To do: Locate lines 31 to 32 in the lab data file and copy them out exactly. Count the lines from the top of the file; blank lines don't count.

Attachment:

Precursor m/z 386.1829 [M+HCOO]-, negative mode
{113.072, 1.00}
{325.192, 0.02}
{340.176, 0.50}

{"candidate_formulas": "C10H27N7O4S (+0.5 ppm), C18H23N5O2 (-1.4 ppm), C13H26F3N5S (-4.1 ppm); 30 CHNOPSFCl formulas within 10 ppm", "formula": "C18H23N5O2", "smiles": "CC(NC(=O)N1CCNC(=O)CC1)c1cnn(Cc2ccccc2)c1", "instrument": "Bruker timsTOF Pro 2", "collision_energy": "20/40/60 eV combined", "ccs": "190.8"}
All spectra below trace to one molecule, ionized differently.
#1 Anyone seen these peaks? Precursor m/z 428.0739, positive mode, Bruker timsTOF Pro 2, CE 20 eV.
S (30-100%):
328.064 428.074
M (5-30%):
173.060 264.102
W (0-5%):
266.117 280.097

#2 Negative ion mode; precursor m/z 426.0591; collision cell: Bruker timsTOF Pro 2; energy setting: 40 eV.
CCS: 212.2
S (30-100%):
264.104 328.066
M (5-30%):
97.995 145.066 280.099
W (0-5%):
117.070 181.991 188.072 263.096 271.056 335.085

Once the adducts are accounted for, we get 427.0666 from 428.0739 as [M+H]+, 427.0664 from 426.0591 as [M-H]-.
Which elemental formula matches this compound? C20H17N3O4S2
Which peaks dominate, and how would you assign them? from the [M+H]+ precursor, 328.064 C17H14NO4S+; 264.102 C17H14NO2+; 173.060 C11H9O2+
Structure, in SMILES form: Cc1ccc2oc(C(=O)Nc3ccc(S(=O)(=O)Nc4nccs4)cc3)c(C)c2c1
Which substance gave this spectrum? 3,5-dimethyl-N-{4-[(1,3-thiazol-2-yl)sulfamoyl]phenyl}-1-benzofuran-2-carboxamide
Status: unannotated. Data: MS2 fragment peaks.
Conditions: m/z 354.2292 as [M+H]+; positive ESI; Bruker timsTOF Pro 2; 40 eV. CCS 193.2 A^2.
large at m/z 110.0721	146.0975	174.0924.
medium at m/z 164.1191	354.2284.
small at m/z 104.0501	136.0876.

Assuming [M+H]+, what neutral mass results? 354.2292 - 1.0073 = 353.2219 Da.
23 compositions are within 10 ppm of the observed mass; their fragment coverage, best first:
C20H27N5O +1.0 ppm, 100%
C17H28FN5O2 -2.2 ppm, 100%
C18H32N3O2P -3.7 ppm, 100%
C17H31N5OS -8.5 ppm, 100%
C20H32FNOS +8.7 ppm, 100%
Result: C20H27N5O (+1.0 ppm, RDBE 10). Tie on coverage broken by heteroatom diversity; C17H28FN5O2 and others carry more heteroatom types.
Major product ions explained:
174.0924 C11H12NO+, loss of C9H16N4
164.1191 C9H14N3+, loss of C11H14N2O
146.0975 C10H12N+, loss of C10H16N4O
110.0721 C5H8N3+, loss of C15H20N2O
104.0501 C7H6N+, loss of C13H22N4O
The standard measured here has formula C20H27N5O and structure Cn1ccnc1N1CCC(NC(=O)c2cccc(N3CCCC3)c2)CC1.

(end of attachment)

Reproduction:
small at m/z 104.0501	136.0876.

Assuming [M+H]+, what neutral mass results? 354.2292 - 1.0073 = 353.2219 Da.